Now faith is being sure of what we hope for and certain of what we do not see. — Hebrews 11:1 (NIV 1984)
A couple weeks ago, I was on a flight that landed in dense fog in Salt Lake City. I had a window seat, and the first thing I could see on the ground as the plane approached the airport was the asphalt a few seconds before the wheels touched the runway. The visibility along the surface was sufficient to keep the runway open—commercial pilots cannot land completely by instruments; they must be able to see a certain distance ahead on the runway—but the clouds were considerably more dense a short distance above the ground as the plane approached the airport.
The pilot was flying by faith. He or she had confidence in the various instruments that guided the plane through the dense clouds. This is the most common way we use the word “faith” in our day to day conversations. When we say we have faith in something or someone, we almost always mean something like “trust” or “confidence,” and almost never mean “blind faith,” which would be faith with absolutely no evidence to back it up.
Faith is only as good as the object in which one puts their faith. Commercial passenger airplanes are extraordinarily reliable. If they had a success rate of 99% almost no one would fly on them (and having flown a few hundred times I would likely have died in a plane crash quite a while ago). According to planecrashinfo.com, your chances of dying in a plane crash on a flight of the thirty safest airlines is about 1 in 29 million! To board an airplane is an act of faith, but it certainly is not an act of blind faith.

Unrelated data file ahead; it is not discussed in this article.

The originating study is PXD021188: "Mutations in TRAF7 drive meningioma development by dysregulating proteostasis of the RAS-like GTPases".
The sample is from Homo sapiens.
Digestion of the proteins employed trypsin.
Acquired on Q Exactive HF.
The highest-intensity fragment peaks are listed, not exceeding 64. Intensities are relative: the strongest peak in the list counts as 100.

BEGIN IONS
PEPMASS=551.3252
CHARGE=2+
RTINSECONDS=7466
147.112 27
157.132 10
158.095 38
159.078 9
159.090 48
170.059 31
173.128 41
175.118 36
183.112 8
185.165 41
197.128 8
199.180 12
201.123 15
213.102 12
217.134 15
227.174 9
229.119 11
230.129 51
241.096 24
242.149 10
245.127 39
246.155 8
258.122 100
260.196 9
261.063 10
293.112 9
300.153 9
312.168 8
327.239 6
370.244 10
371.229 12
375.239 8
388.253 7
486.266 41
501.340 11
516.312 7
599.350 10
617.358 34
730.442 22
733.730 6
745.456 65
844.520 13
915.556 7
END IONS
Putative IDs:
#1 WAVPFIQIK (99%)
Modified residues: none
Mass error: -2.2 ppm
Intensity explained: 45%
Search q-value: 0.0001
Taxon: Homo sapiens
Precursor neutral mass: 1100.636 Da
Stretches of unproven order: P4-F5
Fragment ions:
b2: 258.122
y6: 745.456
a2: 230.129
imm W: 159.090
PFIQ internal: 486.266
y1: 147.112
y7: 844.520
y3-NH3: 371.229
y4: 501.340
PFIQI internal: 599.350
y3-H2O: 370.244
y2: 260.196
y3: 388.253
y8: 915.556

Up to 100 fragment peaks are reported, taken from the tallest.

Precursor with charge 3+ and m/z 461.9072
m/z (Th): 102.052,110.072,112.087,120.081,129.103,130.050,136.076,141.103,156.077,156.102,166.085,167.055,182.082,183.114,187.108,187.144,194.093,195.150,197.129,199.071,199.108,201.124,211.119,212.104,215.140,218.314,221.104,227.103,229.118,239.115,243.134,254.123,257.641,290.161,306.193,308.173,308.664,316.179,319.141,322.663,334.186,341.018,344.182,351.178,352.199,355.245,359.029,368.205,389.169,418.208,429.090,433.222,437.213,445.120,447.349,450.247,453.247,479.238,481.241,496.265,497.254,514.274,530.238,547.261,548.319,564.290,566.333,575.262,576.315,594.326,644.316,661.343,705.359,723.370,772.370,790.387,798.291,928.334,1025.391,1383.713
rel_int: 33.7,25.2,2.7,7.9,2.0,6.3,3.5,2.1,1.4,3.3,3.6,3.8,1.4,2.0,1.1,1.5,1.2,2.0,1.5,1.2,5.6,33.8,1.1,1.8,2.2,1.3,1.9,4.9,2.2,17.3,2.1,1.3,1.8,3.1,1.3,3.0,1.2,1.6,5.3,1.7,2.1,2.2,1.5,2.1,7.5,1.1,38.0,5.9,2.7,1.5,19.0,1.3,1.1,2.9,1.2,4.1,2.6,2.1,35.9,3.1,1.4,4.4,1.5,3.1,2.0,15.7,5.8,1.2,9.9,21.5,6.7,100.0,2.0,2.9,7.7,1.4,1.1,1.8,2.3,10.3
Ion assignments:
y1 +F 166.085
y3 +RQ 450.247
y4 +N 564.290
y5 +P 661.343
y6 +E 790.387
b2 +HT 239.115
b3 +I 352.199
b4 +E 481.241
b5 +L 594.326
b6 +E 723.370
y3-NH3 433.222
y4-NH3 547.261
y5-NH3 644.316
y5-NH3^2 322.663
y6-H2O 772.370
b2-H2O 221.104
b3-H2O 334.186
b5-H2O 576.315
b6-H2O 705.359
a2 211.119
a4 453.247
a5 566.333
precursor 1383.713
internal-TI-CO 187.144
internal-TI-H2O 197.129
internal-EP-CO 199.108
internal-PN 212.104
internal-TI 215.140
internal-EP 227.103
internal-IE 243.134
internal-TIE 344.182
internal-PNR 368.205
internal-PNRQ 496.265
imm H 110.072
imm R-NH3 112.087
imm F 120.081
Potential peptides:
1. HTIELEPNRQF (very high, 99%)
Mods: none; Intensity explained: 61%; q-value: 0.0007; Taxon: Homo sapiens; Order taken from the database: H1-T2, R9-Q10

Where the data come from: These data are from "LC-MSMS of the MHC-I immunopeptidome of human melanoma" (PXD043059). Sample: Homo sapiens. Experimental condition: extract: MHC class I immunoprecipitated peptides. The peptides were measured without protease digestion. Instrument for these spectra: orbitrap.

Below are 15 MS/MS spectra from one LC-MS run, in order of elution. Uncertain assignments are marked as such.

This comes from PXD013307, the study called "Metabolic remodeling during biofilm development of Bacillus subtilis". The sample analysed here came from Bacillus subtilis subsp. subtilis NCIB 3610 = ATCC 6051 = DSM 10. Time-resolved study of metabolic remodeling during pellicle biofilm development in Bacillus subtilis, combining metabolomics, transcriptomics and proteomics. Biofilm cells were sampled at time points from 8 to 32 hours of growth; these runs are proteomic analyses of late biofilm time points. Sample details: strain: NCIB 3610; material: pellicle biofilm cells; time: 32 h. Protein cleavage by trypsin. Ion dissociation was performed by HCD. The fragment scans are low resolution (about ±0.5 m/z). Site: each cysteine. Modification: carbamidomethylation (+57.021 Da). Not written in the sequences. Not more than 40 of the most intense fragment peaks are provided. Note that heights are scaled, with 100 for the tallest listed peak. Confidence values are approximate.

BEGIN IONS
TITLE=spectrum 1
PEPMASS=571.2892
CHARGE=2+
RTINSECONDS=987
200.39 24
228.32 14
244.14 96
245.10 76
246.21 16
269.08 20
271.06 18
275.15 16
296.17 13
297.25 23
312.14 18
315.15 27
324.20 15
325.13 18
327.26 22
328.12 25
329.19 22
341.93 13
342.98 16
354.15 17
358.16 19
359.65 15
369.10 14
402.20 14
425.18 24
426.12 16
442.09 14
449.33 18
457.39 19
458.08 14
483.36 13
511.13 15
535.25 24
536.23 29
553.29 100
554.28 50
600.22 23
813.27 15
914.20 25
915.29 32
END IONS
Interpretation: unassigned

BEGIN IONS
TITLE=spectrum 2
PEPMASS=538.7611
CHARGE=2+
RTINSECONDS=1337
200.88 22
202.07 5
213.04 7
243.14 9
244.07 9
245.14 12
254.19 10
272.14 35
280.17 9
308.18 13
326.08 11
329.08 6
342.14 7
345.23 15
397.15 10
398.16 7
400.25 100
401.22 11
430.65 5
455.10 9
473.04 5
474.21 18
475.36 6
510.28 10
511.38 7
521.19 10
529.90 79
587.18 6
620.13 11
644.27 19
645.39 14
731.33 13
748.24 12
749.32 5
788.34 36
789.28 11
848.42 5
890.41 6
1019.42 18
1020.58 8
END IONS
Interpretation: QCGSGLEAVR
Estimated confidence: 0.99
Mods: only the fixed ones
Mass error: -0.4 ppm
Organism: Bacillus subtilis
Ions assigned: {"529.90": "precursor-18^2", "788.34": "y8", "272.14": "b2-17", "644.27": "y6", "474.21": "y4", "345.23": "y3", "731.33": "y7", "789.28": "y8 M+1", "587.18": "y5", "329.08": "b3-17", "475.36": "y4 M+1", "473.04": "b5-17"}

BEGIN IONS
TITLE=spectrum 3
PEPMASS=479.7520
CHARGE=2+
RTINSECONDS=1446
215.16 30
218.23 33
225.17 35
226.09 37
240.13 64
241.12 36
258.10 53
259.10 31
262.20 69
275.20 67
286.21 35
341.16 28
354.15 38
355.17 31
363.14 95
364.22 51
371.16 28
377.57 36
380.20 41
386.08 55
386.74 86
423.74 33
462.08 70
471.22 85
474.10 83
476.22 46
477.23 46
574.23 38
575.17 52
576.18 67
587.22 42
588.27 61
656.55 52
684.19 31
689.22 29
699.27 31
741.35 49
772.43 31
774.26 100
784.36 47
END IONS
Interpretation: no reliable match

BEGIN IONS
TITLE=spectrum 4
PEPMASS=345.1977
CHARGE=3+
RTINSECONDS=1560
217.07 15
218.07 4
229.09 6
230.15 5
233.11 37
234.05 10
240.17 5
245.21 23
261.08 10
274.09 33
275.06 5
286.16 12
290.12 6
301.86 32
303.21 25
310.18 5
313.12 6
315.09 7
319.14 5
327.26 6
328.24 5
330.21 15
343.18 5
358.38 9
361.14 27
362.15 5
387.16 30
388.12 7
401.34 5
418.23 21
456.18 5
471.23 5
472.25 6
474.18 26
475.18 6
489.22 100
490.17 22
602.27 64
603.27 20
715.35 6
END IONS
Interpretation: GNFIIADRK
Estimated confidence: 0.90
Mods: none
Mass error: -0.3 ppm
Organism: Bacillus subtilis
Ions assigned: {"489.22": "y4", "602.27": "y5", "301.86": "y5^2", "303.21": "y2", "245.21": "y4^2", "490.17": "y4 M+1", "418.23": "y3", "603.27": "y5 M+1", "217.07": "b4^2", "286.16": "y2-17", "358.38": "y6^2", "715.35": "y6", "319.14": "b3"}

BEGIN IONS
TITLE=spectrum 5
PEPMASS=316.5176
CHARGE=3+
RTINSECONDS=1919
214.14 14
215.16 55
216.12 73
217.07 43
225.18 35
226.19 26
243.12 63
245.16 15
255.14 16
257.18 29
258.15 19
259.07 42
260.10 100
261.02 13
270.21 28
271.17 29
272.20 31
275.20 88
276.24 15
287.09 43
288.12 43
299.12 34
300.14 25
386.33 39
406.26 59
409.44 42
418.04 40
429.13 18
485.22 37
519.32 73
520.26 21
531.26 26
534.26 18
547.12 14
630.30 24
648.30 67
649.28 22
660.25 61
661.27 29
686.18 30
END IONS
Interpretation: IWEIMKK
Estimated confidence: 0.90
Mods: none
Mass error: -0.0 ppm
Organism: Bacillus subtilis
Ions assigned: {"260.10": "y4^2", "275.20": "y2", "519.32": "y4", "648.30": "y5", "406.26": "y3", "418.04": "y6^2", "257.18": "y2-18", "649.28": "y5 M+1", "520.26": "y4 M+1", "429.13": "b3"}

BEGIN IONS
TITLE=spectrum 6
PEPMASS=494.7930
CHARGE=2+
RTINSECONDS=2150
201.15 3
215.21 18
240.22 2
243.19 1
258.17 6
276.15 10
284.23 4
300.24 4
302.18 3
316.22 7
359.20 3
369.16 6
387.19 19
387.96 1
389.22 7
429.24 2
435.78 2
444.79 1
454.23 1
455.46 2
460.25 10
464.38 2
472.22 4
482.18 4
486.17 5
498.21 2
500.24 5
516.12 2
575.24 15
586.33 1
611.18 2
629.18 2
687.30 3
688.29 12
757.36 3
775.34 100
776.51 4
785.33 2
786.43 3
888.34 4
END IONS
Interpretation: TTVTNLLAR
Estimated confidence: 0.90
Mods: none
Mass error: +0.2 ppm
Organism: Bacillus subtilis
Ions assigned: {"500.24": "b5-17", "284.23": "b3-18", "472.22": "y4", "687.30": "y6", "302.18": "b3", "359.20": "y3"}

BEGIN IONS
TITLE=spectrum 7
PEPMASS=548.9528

Christian faith is this “confidence” sort of faith. Theologian and apologist Francis Schaeffer put it this way in his book He is There and He is not Silent (Appendix B):
One must analyze the word faith and see that it can mean two completely opposite things.
Suppose we are climbing in the Alps and are very high on the bare rock, and suddenly the fog shuts down. The guide turns to us and says that the ice is forming and that there is no hope; before morning we will freeze to death here on the shoulder of the mountain. Simply to keep warm the guide keeps us moving in the dense fog further out on the shoulder until none of us have any idea where we are. After an hour or so, someone says to the guide, “Suppose I dropped and hit a ledge ten feet down in the fog. What would happen then?” The guide would say that you might make it until the morning and thus live. So, with absolutely no knowledge or any reason to support his action, one of the group hangs and drops into the fog. This would be one kind of faith, a leap of faith.
Suppose, however, after we have worked out on the shoulder in the midst of the fog and the growing ice on the rock, we had stopped and we heard a voice which said, “You cannot see me, but I know exactly where you are from your voices. I am on another ridge. I have lived in these mountains, man and boy, for over sixty years and I know every foot of them. I assure you that ten feet below you there is a ledge. If you hang and drop, you can make it through the night and I will get you in the morning.”